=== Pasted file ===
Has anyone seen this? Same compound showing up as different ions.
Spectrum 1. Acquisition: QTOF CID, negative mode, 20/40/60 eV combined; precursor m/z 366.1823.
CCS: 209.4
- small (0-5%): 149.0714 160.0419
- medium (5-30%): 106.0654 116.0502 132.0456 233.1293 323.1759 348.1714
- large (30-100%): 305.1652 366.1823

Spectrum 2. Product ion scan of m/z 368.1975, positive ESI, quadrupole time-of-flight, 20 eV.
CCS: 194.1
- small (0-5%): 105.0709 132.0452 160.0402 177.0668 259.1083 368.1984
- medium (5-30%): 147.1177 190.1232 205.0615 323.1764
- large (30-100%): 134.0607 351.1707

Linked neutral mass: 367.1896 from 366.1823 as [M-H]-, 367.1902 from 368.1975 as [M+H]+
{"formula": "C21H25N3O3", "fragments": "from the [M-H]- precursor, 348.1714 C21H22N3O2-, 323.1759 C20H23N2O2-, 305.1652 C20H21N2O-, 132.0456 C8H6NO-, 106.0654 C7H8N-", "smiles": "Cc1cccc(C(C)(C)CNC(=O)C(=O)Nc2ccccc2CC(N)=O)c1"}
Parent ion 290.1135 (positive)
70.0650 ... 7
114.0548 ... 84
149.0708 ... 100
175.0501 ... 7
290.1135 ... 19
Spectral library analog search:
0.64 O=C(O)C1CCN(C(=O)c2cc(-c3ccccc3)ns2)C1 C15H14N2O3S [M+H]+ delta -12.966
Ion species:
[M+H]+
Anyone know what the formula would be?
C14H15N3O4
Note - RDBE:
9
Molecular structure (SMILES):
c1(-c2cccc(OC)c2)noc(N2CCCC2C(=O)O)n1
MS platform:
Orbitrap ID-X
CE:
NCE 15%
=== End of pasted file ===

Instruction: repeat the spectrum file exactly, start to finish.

Has anyone seen this? Same compound showing up as different ions.
Spectrum 1. Acquisition: QTOF CID, negative mode, 20/40/60 eV combined; precursor m/z 366.1823.
CCS: 209.4
- small (0-5%): 149.0714 160.0419
- medium (5-30%): 106.0654 116.0502 132.0456 233.1293 323.1759 348.1714
- large (30-100%): 305.1652 366.1823

Spectrum 2. Product ion scan of m/z 368.1975, positive ESI, quadrupole time-of-flight, 20 eV.
CCS: 194.1
- small (0-5%): 105.0709 132.0452 160.0402 177.0668 259.1083 368.1984
- medium (5-30%): 147.1177 190.1232 205.0615 323.1764
- large (30-100%): 134.0607 351.1707

Linked neutral mass: 367.1896 from 366.1823 as [M-H]-, 367.1902 from 368.1975 as [M+H]+
{"formula": "C21H25N3O3", "fragments": "from the [M-H]- precursor, 348.1714 C21H22N3O2-, 323.1759 C20H23N2O2-, 305.1652 C20H21N2O-, 132.0456 C8H6NO-, 106.0654 C7H8N-", "smiles": "Cc1cccc(C(C)(C)CNC(=O)C(=O)Nc2ccccc2CC(N)=O)c1"}
Parent ion 290.1135 (positive)
70.0650 ... 7
114.0548 ... 84
149.0708 ... 100
175.0501 ... 7
290.1135 ... 19
Spectral library analog search:
0.64 O=C(O)C1CCN(C(=O)c2cc(-c3ccccc3)ns2)C1 C15H14N2O3S [M+H]+ delta -12.966
Ion species:
[M+H]+
Anyone know what the formula would be?
C14H15N3O4
Note - RDBE:
9
Molecular structure (SMILES):
c1(-c2cccc(OC)c2)noc(N2CCCC2C(=O)O)n1
MS platform:
Orbitrap ID-X
CE:
NCE 15%